Belarus: Unintended Consequences of Crisis in Ukraine

Publication: Eurasia Daily Monitor Volume: 11 Issue: 41

Uladzimir Makei, foreign minister of Belarus (Source: euroradio.fm)

“In the event of escalation in Crimea and Ukraine at large,” reads the February 28 editorial statement by Nasha Niva, “Belarus will need national unity and restraint. All the political arguments between the [Belarusian] government and the opposition would be worth putting on the back burner.” Nasha Niva is a Belarusian-language newspaper and a mouthpiece of Belarusian nationalists of the Westernizing strand; from November 2005 to December 2008, it was banned from the state-run print media distribution and subscription networks. The above statement is a rare sign of maturity of the opposition-minded political thinking in Belarus; the editorial implies that Russia’s military operation in Ukraine may have unintended consequences, including the national consolidation in Belarus. “The conflict between official Minsk and the West should also be terminated,” the Nasha Niva editorial continues. “A release of all political prisoners and further reinforcement of the Belarusians’ national identity would create a precondition for that termination. Just like during the Russian-Georgian war of 2008, the events in Crimea remind us about our consensus on the issue of Belarus’s independence” (nn.by/?c=ar&i=123728).

Multiple observations about the events in Ukraine were also shared by Belarus’s foreign minister Uladzimir Makei during his visit to Lithuania. In his March 1 interview with the Baltic News Service (http://news.tut.by/politics/389179.html), Makei underscored that Ukraine’s territorial integrity should be maintained and that it should not befall the fate of Yugoslavia. Makei reminded his interviewer that the cultural divide in Ukraine is real and that what transpired in Kyiv is not to the liking of the majority in Crimea and in eastern Ukraine. Still, Makei does not believe in the contagious diffusion of the Ukrainian pandemonium into Belarus. In his judgment, corruption is the principal scourge of Ukraine. While corruption is not uncommon in Belarus, it pales in comparison to that in Ukraine.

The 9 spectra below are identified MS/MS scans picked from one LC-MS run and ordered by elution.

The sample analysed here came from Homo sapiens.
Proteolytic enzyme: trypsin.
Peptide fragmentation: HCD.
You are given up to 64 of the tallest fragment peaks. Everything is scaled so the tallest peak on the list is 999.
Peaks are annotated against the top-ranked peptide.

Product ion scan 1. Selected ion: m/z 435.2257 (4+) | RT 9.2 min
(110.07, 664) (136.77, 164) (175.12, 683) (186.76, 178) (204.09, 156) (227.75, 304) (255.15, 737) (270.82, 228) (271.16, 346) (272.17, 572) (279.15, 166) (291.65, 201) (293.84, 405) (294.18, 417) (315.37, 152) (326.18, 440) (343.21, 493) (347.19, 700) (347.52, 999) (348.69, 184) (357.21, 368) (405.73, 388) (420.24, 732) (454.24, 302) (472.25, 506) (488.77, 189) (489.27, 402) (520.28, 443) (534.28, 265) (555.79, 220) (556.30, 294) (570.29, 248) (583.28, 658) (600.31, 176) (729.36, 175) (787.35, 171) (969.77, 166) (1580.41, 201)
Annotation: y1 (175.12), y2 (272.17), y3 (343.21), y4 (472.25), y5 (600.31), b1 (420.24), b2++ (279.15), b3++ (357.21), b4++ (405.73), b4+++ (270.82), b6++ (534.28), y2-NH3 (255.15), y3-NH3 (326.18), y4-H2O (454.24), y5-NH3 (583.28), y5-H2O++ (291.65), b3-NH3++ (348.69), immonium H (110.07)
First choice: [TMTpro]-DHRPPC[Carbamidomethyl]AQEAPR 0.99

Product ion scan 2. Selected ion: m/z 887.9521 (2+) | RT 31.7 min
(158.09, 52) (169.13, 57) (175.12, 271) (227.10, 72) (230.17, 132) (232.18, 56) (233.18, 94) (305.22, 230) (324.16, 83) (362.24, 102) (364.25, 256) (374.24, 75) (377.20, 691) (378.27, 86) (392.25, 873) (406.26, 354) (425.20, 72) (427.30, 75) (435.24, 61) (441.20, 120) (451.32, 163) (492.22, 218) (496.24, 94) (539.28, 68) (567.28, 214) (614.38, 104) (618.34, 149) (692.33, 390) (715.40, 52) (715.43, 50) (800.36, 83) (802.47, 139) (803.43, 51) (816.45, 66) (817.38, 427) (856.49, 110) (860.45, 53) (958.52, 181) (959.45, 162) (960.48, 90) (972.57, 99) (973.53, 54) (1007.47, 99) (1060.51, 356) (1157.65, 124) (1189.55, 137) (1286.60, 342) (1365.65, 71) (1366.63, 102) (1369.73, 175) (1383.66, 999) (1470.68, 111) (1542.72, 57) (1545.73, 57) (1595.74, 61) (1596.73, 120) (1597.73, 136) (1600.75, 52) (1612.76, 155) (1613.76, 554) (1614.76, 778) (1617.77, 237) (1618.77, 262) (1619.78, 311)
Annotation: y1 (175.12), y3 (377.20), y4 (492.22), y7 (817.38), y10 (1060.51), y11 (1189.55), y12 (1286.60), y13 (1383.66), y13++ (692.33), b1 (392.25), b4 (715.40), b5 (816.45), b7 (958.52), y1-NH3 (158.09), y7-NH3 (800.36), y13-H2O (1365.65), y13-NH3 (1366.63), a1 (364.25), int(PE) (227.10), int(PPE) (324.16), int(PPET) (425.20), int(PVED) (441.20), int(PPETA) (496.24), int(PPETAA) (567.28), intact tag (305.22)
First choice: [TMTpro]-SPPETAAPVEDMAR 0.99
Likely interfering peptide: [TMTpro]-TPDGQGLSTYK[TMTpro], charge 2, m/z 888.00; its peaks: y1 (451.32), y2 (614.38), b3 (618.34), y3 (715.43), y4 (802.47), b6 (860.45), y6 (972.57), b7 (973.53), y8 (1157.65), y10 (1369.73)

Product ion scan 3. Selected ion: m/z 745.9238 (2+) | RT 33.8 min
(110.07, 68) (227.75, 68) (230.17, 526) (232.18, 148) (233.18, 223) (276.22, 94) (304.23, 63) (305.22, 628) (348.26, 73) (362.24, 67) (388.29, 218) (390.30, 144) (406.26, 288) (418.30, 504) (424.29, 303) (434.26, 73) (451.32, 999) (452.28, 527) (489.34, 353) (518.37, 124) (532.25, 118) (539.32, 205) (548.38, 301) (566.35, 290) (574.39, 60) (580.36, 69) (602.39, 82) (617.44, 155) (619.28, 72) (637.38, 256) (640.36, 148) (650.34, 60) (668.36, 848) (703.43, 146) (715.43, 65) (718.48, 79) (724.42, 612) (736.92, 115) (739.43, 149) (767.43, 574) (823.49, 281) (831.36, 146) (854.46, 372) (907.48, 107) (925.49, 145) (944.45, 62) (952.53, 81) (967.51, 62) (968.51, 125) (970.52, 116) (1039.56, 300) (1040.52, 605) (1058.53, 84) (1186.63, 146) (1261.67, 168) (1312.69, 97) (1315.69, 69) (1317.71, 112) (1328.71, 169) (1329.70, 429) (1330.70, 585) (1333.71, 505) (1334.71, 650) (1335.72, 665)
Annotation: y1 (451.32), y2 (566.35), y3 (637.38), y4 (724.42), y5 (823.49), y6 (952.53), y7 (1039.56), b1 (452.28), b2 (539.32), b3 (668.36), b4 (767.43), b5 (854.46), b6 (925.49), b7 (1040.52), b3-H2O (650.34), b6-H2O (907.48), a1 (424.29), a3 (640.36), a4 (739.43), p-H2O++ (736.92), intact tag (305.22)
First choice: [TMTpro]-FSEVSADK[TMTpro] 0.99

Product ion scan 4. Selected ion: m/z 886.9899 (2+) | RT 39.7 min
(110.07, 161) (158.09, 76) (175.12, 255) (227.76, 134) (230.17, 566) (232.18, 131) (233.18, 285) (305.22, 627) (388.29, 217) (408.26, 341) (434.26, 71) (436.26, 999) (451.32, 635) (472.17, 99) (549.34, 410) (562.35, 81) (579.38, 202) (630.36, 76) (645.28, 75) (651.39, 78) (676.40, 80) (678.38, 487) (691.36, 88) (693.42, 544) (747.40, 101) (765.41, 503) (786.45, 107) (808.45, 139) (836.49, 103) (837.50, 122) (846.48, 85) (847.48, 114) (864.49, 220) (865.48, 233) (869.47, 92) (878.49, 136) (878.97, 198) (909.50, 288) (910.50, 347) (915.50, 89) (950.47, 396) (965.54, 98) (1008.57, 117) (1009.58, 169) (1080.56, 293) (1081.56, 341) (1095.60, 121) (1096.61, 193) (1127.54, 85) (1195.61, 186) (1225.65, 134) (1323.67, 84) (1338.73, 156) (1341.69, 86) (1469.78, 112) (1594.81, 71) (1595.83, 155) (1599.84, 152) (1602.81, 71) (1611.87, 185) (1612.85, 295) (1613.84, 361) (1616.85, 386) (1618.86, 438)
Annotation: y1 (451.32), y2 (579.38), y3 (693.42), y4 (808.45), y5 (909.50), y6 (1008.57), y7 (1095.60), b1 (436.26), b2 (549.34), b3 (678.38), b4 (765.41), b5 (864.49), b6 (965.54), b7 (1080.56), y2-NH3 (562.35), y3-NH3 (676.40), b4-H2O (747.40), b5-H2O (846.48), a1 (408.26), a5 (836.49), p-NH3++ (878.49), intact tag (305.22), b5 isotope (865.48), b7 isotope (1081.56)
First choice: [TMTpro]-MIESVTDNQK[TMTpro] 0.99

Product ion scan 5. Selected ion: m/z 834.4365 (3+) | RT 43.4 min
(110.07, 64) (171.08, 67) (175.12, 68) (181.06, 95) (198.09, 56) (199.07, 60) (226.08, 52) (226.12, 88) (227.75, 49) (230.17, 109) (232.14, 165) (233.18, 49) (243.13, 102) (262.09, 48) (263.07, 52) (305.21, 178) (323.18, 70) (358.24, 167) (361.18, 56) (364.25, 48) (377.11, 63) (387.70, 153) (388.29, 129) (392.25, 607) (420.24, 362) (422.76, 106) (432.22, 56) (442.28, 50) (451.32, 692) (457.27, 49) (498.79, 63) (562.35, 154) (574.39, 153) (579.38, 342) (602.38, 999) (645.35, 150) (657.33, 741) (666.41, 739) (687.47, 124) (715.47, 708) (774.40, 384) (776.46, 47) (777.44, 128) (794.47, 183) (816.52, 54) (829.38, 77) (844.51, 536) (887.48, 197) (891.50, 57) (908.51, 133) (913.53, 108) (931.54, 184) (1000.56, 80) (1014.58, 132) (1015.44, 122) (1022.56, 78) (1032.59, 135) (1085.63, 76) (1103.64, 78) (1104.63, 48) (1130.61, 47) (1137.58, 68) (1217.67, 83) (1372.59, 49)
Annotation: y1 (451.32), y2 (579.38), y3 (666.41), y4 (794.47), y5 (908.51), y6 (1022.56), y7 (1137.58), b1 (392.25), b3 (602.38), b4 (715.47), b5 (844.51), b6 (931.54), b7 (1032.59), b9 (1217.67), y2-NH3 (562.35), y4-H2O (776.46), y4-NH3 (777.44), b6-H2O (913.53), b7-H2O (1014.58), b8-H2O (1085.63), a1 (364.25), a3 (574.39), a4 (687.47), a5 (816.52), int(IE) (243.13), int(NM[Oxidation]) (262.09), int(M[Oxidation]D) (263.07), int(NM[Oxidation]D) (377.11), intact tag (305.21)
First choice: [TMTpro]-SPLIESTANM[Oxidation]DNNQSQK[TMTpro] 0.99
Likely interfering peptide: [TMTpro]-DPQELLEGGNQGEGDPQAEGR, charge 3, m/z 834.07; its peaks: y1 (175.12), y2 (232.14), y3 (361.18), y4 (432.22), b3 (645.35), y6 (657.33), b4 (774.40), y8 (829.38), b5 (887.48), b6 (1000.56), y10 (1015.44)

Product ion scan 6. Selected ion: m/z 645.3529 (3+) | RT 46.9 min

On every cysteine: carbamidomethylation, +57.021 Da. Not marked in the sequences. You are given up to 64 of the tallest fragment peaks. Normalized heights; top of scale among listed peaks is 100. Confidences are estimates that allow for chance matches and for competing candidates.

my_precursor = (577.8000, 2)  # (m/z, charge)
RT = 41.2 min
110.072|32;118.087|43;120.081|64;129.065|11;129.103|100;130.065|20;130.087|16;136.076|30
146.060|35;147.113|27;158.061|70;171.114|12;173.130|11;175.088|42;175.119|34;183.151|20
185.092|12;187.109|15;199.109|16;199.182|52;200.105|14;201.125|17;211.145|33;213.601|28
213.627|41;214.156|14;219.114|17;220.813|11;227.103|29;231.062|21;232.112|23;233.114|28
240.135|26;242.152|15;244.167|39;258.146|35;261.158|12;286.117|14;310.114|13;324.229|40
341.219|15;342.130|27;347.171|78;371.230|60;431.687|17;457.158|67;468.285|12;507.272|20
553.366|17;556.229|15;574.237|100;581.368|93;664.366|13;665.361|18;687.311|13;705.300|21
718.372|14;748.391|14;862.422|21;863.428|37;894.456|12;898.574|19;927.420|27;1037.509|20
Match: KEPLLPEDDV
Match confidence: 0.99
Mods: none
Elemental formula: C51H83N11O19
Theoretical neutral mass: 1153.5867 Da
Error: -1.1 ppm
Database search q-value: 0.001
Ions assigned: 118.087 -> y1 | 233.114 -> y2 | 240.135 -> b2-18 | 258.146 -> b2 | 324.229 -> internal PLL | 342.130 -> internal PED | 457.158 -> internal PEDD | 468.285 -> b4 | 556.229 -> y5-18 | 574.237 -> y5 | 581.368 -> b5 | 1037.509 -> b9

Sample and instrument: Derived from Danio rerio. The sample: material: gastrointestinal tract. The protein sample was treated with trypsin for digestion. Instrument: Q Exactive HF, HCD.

As if to underscore this difference between the two neighboring Eastern European countries, Makei expressed his satisfaction with the proposals of Latvian and Lithuanian Baltic port authorities regarding the expansion of cargo transit from Belarus. He suggested that the ratification of the agreement about the cross-border movement between Belarus and Lithuania should be preceded by the improvement and expansion of border crossings because the agreement in question involves the mobility of 1.5 million people residing on both sides of the border. It was a smaller scale of cross-border movement between Belarus and Latvia that allowed for the ratification of an identical agreement with Lithuania. Makei opined that all tensions regarding the construction of a nuclear power plant in proximity to the Lithuanian border can be diffused if both sides start hearing each other. In both Lithuania and Latvia, Makei has conducted negotiations with various officials, including the president of Latvia. Earlier, on February 27, in Riga, Makei expressed the view that Belarus is “demonized too much” in the European media, and that the human rights situation in Belarus is no worse and in some areas better than in the other member countries of the European Union’s Eastern Partnership (http://news.tut.by/politics/388771.html).